Ancient History Timeline : 500-1 BC
Welcome to Quatr.us Study Guides!

Timeline: 500-1 BC

Map
Venus de Milo
Venus de Milo (Louvre Museum)

November 2016 - All over the world, the time between 500 BC and 1 BC (there is no year 0) was a time of unification, both by trading and by building empires. Cyrus the Great's unification of the Persian Empire brought peace and stability to Central Asia and West Asia and encouraged the growth of the Silk Road. Everybody wanted things to sell on the Silk Road, so they invented a lot of new things to sell. In India, people started to make high-quality steel, and expanded their pearl-diving industry. India also exported cotton cloth, and medicines. In the Persian Empire, people started to blow glass, and knotted fancy Persian carpets, and raised purebred horses to sell. In China, the silk industry expanded. Women used newly invented steel needles to do fancy embroidery on the silk robes. Metal-workers figured out how to do silver-plating and gold-plating. In Europe, the Greeks exported wine and perfume, and fancy pottery. In Central Asia, someone invented camel saddles about 200 BC, and that made trading easier.

Soon other empires formed: in India the great general Chandragupta formed the Mauryan empire beginning in the 300s BC, and it got even bigger under Chandragupta's grandson Ashoka. In China, first the Chin Dynasty formed and then the Han Dynasty. Across the Pacific Ocean in Central America, the Maya and the Zapotec were also building strong empires. In Peru, the Chavin collapsed and the Moche and Nazca formed empires, while in Brazil the Tupi settled along the Atlantic coast, and further south as the Guarani. In North America, the Hopewell culture united people from Louisiana all the way north to Ohio and Wisconsin, trading in canoes up and down the Mississippi and other rivers.

Across the Atlantic, in Africa, some Bantu people from West Africa began to spread out across Africa, bringing their language and their iron tools with them. North of the Sahara, the Carthaginians built another empire all along the coast of North Africa and Sicily. In East Africa, Meroe got more and more involved in trade with West Asia and India.

In Europe, the Athenian Empire united Greece, only to be conquered in turn by Alexander the Great, who took over the Persian Empire to unite Greece, Egypt and West Asia. The Roman Empire formed and defeated Carthage in the Punic Wars, and then conquered Greece and Egypt too.

To stand against these new empires, people also started new religions: Taoism and Zoroastrianism got much stronger, while Buddhism took over India and Central Asia.

As people got richer, they also got more educated: in China, the government ran free schools. Buddhist universities got started at Taxila and Nalanda. Socrates, Plato and Aristotle opened schools in Athens. Greek theater got started, and Herodotus wrote his history. The University of Alexandria started up in Egypt. In Egypt, Eratosthenes discovered that the earth was a sphere, and how big it was, and people argued about whether the earth went around the sun. Euclid wrote mathematical proofs. Doctors experimented with dissection to find out what was inside people. In India, scientists invented modern numbers and the waterwheel. In China, mathematicians were solving simultaneous equations. Everybody was talking to everybody else, and sending ideas back and forth.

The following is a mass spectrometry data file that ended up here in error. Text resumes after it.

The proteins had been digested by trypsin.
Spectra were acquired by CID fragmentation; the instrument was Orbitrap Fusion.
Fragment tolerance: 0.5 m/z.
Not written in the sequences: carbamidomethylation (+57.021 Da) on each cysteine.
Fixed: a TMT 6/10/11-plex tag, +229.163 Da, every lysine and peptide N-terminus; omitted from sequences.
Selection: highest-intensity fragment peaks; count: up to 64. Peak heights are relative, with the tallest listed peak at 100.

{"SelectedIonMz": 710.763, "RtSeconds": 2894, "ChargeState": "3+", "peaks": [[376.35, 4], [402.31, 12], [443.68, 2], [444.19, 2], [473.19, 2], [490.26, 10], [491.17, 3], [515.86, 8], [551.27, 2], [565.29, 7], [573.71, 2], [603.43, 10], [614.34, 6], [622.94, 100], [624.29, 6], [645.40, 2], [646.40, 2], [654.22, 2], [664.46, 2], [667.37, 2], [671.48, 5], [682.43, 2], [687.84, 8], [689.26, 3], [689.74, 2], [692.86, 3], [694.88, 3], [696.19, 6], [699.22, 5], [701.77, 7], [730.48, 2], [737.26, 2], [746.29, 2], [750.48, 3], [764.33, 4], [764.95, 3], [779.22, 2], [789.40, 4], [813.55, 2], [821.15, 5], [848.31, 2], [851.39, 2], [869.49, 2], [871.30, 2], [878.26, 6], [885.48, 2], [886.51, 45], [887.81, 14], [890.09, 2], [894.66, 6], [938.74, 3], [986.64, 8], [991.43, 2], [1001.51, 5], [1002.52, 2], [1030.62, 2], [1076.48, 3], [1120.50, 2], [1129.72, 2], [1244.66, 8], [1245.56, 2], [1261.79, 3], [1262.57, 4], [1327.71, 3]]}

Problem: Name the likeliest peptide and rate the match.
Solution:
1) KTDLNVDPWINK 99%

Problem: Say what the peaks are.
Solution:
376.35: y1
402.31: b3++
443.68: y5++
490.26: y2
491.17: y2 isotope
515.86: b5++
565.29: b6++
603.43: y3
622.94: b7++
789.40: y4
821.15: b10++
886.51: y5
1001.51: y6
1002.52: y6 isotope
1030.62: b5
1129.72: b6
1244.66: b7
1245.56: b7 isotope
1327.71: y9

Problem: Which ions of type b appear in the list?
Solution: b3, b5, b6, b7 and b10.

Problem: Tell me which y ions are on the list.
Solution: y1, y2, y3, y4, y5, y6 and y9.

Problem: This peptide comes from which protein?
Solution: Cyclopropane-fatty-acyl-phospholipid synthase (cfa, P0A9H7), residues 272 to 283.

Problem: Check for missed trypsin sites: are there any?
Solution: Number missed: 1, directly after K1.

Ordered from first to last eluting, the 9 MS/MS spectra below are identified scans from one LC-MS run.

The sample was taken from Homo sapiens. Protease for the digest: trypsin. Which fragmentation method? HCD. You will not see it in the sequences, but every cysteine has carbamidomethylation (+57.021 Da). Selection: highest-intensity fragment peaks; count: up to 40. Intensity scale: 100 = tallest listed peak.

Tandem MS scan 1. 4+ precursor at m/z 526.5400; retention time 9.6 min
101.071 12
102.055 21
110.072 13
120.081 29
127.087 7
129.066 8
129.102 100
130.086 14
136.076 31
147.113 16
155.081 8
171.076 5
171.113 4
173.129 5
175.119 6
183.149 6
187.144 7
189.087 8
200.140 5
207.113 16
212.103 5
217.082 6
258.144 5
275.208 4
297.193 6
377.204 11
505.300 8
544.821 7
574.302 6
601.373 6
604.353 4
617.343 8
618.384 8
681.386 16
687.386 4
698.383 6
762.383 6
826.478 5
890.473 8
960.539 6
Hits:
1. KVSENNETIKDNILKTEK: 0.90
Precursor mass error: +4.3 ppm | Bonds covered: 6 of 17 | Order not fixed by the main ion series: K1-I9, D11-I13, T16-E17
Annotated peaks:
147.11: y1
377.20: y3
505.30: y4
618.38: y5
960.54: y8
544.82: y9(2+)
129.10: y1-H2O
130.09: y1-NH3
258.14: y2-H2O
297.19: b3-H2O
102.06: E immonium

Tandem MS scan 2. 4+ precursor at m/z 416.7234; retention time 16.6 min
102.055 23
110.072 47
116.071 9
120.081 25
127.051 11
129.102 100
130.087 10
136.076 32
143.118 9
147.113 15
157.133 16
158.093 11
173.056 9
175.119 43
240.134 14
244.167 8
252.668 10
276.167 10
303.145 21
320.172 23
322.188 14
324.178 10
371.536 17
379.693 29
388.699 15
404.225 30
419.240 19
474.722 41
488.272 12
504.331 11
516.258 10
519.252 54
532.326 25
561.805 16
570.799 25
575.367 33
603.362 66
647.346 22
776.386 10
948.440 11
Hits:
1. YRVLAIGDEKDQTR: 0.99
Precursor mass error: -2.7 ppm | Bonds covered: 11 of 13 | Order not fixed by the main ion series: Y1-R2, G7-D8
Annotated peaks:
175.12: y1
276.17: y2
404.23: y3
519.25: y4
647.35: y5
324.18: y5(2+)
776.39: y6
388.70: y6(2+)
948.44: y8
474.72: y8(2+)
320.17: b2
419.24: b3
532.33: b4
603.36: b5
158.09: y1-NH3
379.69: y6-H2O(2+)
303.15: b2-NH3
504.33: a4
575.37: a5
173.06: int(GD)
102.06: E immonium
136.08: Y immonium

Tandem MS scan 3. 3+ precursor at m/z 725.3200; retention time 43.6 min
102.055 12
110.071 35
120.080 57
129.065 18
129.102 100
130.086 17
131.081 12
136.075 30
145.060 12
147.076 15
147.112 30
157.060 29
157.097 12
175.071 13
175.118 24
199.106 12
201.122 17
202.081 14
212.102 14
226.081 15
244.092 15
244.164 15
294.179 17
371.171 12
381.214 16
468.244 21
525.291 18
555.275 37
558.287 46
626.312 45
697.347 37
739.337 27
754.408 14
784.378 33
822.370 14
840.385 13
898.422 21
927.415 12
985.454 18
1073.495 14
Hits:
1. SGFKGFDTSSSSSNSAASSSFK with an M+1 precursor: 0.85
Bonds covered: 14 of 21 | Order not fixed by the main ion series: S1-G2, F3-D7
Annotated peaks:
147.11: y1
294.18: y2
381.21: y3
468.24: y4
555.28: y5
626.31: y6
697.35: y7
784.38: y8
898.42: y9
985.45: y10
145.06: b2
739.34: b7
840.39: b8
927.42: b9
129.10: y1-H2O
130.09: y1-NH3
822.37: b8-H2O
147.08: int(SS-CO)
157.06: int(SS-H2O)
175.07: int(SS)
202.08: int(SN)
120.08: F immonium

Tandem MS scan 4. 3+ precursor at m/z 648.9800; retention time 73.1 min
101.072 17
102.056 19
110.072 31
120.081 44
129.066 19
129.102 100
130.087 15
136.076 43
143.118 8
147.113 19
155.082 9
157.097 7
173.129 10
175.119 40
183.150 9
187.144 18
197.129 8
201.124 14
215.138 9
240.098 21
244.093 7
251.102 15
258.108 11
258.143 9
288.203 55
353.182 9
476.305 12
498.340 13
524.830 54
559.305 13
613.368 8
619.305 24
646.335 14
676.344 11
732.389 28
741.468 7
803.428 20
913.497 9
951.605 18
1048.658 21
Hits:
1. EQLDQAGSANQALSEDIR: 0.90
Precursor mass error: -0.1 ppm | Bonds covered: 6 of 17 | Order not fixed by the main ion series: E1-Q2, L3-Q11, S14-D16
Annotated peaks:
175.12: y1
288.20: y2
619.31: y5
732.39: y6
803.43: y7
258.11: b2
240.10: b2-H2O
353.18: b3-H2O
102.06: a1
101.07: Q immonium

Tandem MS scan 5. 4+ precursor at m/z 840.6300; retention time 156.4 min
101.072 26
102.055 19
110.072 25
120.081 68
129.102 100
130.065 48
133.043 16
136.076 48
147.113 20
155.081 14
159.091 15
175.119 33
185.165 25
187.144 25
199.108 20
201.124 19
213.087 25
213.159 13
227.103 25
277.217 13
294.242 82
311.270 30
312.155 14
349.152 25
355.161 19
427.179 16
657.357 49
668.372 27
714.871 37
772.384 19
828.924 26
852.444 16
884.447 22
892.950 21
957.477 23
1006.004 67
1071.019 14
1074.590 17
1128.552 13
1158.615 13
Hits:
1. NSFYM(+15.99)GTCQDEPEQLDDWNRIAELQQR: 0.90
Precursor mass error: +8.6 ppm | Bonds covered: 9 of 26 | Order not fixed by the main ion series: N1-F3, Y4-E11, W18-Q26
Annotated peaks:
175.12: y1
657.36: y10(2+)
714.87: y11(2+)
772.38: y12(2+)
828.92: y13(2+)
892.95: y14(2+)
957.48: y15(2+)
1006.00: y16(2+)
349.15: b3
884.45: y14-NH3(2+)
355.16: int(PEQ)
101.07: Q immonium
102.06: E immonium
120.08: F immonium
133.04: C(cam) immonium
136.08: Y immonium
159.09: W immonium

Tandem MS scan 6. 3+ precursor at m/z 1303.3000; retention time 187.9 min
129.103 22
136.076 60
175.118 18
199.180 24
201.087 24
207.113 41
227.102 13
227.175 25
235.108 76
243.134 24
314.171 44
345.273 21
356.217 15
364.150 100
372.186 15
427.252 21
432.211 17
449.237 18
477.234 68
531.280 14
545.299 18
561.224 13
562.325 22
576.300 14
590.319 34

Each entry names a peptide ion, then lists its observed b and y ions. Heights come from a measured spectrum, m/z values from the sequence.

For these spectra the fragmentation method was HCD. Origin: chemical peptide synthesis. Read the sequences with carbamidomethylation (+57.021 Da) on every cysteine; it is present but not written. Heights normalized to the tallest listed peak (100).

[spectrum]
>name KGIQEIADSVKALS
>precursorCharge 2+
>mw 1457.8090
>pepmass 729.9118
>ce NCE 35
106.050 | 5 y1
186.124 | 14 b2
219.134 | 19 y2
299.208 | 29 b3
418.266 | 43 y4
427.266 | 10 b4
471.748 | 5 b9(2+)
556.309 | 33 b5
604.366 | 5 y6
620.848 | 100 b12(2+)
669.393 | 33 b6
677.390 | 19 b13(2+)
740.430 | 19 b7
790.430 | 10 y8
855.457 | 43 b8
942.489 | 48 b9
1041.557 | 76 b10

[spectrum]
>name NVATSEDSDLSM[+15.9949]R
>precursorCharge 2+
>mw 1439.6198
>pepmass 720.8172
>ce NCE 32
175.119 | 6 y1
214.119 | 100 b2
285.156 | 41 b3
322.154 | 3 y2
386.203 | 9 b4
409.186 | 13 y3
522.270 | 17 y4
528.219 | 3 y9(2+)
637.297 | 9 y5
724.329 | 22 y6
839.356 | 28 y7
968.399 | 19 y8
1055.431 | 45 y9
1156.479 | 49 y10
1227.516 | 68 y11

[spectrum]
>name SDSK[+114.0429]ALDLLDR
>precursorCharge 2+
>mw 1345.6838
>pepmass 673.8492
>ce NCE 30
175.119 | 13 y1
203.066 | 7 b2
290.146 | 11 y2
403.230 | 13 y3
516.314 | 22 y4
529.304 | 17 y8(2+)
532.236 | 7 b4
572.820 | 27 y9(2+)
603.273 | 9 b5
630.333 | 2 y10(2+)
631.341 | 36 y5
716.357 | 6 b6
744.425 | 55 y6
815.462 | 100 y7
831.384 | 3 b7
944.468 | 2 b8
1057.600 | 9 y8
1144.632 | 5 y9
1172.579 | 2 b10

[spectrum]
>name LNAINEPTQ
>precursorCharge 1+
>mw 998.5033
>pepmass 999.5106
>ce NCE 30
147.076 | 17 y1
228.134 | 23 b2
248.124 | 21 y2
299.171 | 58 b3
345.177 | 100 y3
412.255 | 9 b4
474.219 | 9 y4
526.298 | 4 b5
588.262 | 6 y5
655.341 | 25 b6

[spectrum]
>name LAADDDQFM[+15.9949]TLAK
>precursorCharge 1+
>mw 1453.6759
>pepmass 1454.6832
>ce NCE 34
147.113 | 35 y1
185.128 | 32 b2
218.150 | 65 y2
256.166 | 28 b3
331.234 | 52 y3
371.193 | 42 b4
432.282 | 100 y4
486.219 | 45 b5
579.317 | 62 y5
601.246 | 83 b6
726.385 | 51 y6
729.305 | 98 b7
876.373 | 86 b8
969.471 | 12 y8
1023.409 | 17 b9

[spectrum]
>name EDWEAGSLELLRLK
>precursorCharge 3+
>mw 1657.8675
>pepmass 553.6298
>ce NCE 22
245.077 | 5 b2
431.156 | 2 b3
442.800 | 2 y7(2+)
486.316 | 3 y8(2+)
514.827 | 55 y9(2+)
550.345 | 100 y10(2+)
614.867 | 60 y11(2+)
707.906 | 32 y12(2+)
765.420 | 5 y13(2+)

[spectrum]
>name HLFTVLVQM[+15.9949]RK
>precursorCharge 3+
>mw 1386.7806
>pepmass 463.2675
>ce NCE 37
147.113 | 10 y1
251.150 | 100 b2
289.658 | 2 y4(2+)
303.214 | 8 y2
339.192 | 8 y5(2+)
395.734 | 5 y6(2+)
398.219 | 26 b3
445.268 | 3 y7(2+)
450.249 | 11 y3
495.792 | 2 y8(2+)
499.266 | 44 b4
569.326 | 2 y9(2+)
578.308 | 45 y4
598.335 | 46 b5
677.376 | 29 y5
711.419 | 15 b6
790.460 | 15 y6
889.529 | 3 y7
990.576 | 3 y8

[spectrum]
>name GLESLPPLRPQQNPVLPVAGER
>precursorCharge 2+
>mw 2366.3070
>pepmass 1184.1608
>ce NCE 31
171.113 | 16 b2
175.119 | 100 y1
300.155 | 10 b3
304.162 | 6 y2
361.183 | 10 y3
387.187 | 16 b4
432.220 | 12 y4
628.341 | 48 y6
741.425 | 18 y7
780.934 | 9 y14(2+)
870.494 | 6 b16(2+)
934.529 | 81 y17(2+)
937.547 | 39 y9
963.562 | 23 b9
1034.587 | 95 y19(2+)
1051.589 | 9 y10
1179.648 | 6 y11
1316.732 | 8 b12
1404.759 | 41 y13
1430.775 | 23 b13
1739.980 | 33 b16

Bibliography and further reading for a world history timeline:

1-500 AD
Quatr.us home


LIMITED TIME OFFER FOR TEACHERS: Using this article with your class? Show us your class page where you're using this article, and we'll send you a free subscription so all your students can use Quatr.us Study Guides with no distractions! (Not a teacher? Paid subscriptions are also available for just $16/year!)
Please help other teachers and students find us: link to this page from your class page.
Karen Carr is Associate Professor Emerita, Department of History, Portland State University. She holds a doctorate in Classical Art and Archaeology from the University of Michigan. Follow her on Instagram or Twitter, or buy her book, Vandals to Visigoths.
Cite this page
  • Author: K.E. Carr
  • Title:
  • Site Name: Quatr.us Study Guides
  • Publisher: Quatr.us
  • Date Published:
Proud of your class page, homework page, or resource page? Send it in and win a Quatr.us "Great Page!" award!
Sign up for more free articles and special offers in Quatr.us' weekly newsletter:
We will never share your e-mail address unless you allow us to do so. View our privacy policy. Easy unsubscribe links are provided in every email.
Comment on This Article

Does your class page honor diversity, celebrate feminism, and support people of color, LBGTQ people, and people with disabilities? Let us know, and we'll send you a Diversity Banner you can proudly display!
Looking for more?
Quatr.us is loading comments...
(Comments will appear after moderation, if they are kind and helpful. Feel free to ask questions, and we'll try to answer them.)
Cite this page
  • Carr, K.E. . Quatr.us Study Guides, . Web. 27 March, 2017
ADVERTISEMENT